In spite of many recent improvements in the general economic situation we are still a long way from solving these basic problems. There has been a considerable improvement in recent years. The basic industries have been revived. The problem there now is not surplus of labour but shortage. The Distribution of Industry Act has established quite a number of new industries which are helping to diversify our industrial structure and to give balance to our economy, as well as to provide alternative sources of employment to the people of Wales.

These improvements, however, have not solved our problems. We are now a Development Area; we used to be a distressed area. We are the worst development area in the country in regard to unemployment. We have the highest percentage of unemployment in the whole of Britain. The percentage for the country as a whole is 2 per cent., but in South Wales it is 5½ per cent. for men and 7 per cent. for women. In addition to the general problem of unemployment in South Wales there is a special problem, which is even more serious, and it is to that problem that I wish to call the attention of the Minister this afternoon.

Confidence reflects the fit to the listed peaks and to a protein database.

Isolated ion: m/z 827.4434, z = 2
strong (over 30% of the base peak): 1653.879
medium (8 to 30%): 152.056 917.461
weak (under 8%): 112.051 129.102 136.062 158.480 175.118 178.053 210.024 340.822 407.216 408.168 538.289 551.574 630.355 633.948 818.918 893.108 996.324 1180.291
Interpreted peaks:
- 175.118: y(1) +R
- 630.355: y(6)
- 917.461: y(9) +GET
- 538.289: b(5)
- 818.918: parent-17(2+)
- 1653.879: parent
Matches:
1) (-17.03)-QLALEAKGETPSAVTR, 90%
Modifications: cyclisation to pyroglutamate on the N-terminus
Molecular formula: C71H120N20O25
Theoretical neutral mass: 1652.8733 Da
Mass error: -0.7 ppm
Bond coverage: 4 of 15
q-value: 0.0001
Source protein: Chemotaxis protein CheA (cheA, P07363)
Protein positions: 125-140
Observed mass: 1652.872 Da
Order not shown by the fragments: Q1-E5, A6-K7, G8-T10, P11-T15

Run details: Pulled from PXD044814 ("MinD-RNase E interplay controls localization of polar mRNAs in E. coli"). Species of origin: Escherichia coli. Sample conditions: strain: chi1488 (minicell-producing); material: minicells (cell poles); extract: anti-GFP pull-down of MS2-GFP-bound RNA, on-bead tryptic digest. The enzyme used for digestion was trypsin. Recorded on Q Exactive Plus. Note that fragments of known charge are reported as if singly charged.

This is a problem not paralleled in any other part of Britain. It is the problem of the disabled unemployed, and especially of disabled ex-miners. We probably have between 10,000 and 12,000 of these ex-miners in the industrial valleys of South Wales. They are suspended from the mining industry because of pneumoconiosis or silicosis. No alternative employment is available for them in the mining valleys. They are fit for certain kinds of work and they are both willing and anxious to do work, but there is no suitable employment to be found. The Government are well aware of the problem. The Minister of Labour and the present Chancellor of the Exchequer gave us very sympathetic treatment in South Wales about three years ago in respect to this problem. The Government decided to establish 10 factories to provide employment for disabled miners, but the factories are deplorably slow in being built and their number is hopelessly inadequate to provide jobs for all the disabled people. The 10 factories now in course of construction will not provide employment for more than 2,500, or 3,000.